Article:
Beyond its monumental presence, Cook County Hospital served the people of Chicago for over eight decades. At the time of its construction, the hospital primarily served immigrants, to the extent that the hospital was dubbed “Chicago’s Statue of Liberty.” During the 1920s, when the Great Migration brought African Americans from the South to Chicago in record numbers, the hospital became a critical resource for the city’s Black community. As one of the few hospitals in Chicago that did not discriminate on the basis of race, Cook County Hospital served African Americans from a wide range of backgrounds. By the mid-20th century, 60% of all African American babies born in Cook County were delivered at Cook County Hospital. Cook County Hospital was also the home to many medical advancements during the 20th century. In 1937, Dr. Bernard Fantus created the first blood blank in the United States at the hospital. The innovation proved so successful in saving lives that within three years over 50 hospitals across the country had established blood banks. Other advancements developed at Cook County Hospital include the medical internship program, the study of pathology, and the first identification of sickle-cell anemia. The hospital was a pioneer in supporting female medical professionals, hiring the first female medical director and first female head of surgery for a major U.S. hospital.

The architectural splendor and medical advancements that occurred at Cook County Hospital contribute to its significance, but for most Chicagoans the thoughtful and accepting care provided throughout the building’s history is what makes it an important part of Chicago’s history.

(Photo Credit MacRostie Historic Advisors LLC)

How did saving this place impact people in your community?

John T. Murphy, Chairman and CEO, Murphy Development Group

While the Cook County Hospital is significant one of the most ornate architectural styles on a grand scale, the legacy of the compassionate and capable care provided within its walls is just as important to preserve for the local community. Located in the heart of the sprawling Illinois Medical District, which over 50,000 people visit each day, the rehabilitation of the hospital was also an opportunity to better support the surrounding medical community.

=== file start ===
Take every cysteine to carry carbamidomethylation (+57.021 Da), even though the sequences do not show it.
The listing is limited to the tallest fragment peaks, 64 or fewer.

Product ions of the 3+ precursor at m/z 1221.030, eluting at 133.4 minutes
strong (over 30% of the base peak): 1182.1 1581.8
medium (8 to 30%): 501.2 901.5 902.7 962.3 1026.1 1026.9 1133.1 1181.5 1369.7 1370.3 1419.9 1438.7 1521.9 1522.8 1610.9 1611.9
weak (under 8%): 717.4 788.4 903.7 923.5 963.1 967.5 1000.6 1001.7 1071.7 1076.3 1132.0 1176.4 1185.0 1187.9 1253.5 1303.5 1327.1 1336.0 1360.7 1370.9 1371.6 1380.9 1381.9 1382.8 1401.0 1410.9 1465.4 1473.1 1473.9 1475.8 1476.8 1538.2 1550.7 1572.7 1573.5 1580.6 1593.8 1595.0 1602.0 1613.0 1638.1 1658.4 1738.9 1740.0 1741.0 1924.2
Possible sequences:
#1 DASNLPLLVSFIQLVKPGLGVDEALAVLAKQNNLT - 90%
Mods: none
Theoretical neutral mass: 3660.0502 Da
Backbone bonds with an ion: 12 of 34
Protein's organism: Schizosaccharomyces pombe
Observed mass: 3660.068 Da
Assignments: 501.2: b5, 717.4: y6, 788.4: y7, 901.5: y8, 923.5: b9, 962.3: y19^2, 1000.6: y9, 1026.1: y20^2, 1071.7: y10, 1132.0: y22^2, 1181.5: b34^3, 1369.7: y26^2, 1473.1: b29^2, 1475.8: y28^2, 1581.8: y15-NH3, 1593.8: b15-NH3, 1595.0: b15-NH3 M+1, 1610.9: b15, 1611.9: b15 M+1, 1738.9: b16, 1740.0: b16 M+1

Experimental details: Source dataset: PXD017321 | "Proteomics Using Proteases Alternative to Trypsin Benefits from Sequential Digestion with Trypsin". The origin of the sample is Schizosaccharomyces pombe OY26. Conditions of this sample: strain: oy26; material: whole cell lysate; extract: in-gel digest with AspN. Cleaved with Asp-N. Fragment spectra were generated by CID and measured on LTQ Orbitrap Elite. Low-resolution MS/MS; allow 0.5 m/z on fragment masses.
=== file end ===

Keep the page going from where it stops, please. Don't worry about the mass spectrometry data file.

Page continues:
The redevelopment plan for the hospital and surrounding area was developed with community input. From these conversations, the need for businesses and spaces outside of medical uses became apparent. The hotel provides a place for family members of patients and others to stay within the Illinois Medical District (IMD). The food hall offers a variety of dining options within walking distance of Stroger Hospital and the adjacent Rush Medical Center. The day care center, which will provide convenient childcare for medical workers in the district, also serves as a connection to the building’s history. When first opened, Cook County Hospital featured a school and day care center, primarily for long-term young patients. With approximately 73,000 square feet of medical office space leased by Cook County Health, the building will continue to serve as an important medical facility within the larger IMD complex.

A 600-square-foot museum will also be featured in the building that will focus on the history of Cook County Hospital Administration Building as a way to honor the important history of this place and remember people who passed through the hospital’s doors. These new services and uses are expanding upon and continuing the important legacy of Cook County Hospital by providing the best care and understanding for all people needing medical treatment while also serving as a place of remembrance.

(Photo Credit Torque)

Learn more

Attend the 2020 awards ceremony!